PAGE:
A video game legacy that swept the shelves in the age of PlayStation was only the start of this legendary series. Growing so big to inspire a first movie series, the Tomb Raider adventures continue to sneak itself into the mix of modern relevance in the video game/movie world. And this weekend, a group of friends and I check out the reboot of the film series with Tomb Raider, I know such a unique title. Trading Angelina Jolie for Alicia Vikander, Sony and Square Enix hopes for a revival to boost their future sales for projects to come. Will it work? Robbie K back to bring you another review on the latest Silver Screen stories:
Alicia Vikander: Jolie had her own flare, but Vikander brings the modern Lara tone to full life with an independent edge and a devil may care attitude. She portrays the poster child girl power explorer this age calls for, but manages to keep the soft core beneath the hard exterior that is a relatable weakness. Vikander’s abilities to display all the emotions are admirable, and she crafted a Croft that was very enjoyable to go on this journey with, and yes, she is a role model for girls/women everywhere, perhaps enough to motivate some archery.
The Latter Part of The Story: The movie’s second act is when the quality starts to come in, managing to tie the elements set up in the first part and give it a video game like twist. Lara’s fight in the wild against Trinity’s tyranny is a semi-suspenseful adventure that you are looking for. Integrating action brawn with puzzle-solving brains, the trials on the island are certainly the most exciting part of the movie, (perhaps in an homage to Indiana Jones to which it copies much from). Regardless, this adventure part brings the emotion to full boil, while keeping the story grounded and evolving the character. It works quite well for the start of the series, and one I look forward to seeing grow if they do it right.
The Action and Stunts: If you’re a gamer, you know that Tomb Raider is not just puzzle solving, and exploration, but also a little action into the mix. This film integrates that component as well, just in more versatile ways than you might expect. A few chase scenes hold impressive speed and acrobatics to get the momentum going, eventually transitioning into Lara vs. the elements. Soon Lara is wielding primitive weapons against big bad cronies that feels like something out of the Hunger Games we oh so love. It’s not the most exciting/overbearing, but it goes with the theme of exploration this movie was aiming for, which most likely is why the story didn’t suffer too much.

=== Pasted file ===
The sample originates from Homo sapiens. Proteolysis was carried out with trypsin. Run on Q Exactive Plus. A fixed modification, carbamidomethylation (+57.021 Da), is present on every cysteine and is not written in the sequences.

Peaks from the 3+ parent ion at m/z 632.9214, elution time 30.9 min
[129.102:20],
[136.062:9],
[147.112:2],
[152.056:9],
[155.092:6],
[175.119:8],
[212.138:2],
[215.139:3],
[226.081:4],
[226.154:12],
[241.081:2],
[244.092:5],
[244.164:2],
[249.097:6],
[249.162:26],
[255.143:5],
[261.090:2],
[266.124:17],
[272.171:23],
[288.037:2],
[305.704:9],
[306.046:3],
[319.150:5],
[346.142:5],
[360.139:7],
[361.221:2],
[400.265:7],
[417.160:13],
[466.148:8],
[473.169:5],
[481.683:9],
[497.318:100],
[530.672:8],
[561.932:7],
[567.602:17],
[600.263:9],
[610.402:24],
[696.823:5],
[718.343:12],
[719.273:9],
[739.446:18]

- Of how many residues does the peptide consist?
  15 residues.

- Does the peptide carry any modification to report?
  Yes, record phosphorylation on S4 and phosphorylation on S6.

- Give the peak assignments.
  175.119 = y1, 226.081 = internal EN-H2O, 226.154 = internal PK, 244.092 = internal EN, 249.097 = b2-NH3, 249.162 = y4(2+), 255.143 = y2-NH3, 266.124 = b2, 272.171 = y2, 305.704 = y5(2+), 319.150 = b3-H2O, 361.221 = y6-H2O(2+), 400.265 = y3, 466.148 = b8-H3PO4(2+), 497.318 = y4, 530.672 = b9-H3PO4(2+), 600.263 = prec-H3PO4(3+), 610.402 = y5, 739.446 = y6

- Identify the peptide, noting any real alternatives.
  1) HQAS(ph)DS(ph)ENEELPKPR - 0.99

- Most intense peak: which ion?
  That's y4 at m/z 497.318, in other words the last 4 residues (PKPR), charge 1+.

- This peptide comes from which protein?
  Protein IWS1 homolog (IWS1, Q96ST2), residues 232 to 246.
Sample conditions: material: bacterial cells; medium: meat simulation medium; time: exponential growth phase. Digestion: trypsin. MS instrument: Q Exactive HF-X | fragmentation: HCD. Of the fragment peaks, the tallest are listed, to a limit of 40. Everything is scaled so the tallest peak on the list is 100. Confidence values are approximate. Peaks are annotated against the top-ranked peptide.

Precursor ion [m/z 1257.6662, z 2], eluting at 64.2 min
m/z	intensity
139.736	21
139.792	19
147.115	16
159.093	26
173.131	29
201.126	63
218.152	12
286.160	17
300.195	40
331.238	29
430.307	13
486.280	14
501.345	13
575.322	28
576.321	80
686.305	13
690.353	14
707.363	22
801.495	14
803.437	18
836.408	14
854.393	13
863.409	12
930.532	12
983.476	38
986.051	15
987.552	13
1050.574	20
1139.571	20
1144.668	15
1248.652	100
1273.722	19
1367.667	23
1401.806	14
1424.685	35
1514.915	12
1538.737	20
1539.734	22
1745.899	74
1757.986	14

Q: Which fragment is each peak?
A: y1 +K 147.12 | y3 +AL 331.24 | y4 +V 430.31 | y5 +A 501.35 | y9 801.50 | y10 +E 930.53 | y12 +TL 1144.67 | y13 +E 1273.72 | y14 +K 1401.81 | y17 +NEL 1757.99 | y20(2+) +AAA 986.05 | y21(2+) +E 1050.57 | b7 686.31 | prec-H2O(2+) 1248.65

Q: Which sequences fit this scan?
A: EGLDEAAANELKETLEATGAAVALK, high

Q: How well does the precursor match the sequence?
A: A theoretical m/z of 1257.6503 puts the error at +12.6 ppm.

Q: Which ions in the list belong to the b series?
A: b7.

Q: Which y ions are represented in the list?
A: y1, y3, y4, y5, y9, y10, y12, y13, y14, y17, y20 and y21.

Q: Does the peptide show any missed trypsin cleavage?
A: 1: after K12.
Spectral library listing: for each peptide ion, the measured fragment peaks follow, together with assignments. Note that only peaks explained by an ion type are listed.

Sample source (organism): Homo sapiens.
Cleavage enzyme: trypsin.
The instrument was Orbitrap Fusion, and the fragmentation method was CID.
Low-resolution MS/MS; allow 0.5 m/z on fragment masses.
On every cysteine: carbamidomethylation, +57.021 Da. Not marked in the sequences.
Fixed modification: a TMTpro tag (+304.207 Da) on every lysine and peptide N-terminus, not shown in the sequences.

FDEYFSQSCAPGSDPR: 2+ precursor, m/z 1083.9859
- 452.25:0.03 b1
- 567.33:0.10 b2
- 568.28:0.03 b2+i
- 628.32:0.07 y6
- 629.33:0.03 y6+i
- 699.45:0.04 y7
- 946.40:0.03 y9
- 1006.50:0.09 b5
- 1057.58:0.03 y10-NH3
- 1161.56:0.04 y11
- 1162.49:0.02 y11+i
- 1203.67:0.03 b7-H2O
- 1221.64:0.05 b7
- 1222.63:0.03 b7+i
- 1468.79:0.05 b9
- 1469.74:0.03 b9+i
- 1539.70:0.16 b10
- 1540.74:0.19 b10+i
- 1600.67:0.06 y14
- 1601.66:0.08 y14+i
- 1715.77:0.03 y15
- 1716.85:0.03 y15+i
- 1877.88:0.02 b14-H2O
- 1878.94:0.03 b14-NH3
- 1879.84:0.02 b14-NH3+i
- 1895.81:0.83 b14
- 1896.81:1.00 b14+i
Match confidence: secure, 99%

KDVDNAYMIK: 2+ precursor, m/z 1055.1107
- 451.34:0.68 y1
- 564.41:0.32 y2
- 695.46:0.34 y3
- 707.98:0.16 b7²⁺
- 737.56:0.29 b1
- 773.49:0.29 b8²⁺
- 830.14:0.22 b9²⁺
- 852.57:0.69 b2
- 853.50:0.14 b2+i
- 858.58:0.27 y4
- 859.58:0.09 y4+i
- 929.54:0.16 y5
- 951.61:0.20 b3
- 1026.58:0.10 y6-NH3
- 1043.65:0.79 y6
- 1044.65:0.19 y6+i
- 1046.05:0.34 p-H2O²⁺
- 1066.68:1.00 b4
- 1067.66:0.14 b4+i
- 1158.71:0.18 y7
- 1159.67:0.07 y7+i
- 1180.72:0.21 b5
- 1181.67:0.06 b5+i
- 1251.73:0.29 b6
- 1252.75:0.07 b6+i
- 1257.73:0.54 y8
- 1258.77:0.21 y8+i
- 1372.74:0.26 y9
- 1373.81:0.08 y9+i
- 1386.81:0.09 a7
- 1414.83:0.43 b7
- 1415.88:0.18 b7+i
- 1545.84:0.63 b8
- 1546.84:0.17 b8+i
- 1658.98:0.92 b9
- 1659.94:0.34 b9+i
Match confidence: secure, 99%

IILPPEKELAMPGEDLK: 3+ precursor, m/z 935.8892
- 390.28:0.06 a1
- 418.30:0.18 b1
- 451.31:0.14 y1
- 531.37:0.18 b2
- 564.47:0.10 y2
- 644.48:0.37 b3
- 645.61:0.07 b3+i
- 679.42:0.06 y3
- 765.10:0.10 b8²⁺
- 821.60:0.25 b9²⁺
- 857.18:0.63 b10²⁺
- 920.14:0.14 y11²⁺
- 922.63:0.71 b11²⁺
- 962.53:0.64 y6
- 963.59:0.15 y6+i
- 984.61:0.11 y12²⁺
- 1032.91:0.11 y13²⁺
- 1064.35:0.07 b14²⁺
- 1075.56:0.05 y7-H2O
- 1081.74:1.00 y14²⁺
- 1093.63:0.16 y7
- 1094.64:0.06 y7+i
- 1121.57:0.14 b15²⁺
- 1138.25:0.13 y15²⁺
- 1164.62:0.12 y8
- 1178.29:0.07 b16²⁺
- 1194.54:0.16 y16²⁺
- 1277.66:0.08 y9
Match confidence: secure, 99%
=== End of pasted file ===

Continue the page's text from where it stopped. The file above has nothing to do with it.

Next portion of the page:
More suspense: In the games, you get caught up in life and death situations that put your skills and stamina to the extreme. This installment had moments that teased at this, but they didn’t quite have the design the games do. Lara’s challenges were a little short live, and had they been extended could have given us a couple of climactic battles/stunts to really seal the adventure’s thrills. Half of my group appreciated the tameness, but others would have liked the mercenaries or traps to have a little more bite.
The CGI: Another mixed bag of quality, Tomb Raider’s visuals are decent for the most part. The cinematography of the various cities is dynamic, and the island’s jungles hold the wild atmosphere that they wanted. When the computer work comes in, they do a decent job creating storms and rusting planes that seemingly blend in with the real-world props in store and become a fun interactive, obstacle course for her to play in. Once the temple starts to appear though, the artificial images start to become obvious, going from slightly fake, to unbelievably cheesy. Given the video game, high-definition graphics, the movie should have been able to copy the magic and give us a little more impressive visualization, especially during the great climb.
The First Part of The Story: What we all agreed on though, was how the first part of the story was seemingly out of place in the whole grand scheme of the story. While not only slow, the opening half an hour has some out of place scenes whose only connection is to show off that she is poor and missing her father. The stunts, while impressive, are just not necessary (though a cool show off of girl power), and only extended the movie to large proportions. The comedy scene is cute, a good nod to British humor, but once more sorely sticks out into this awkward mash that is just not relevant to the story. If you stick with the movie past the opening, you are okay, but don’t expect to be captivated by the opening.
The Sidekick: Finally, the side kick played by Daniel Wu was a decent character, but sadly I didn’t think he was utilized the most he could have. The into The Badlands star is known for bringing martial arts and steely stunts with a dynamic and engaging character. He sorts of reaches those proportions in this movie, but then fades to a few fleeting shots of waiting while Lara takes point for a large chunk of story. I would have liked to see him a little more engaged in the struggles and dynamics of the story to make for an interesting team dynamic this movie could have used.
Overall, Tomb Raider is an adventure the trailers mostly promised, bringing the expeditions into the jungle with gusto and having a leading lady to reboot the series with. Although that first act is not the strongest, or most relevant, opening, the second half of the show is ready to pick up the pieces and infuse excitement. Still, the CGI and story needed some polishing to achieve the goal of being a thriller and sending chills through your body. The movie is indeed a video game cinematic hybrid, with tons of nods to video game physics, but Square Enix needs to take the next installment up a level to have a chance of staying alive in the theaters.
My scores are:
Movie Overall: 7.0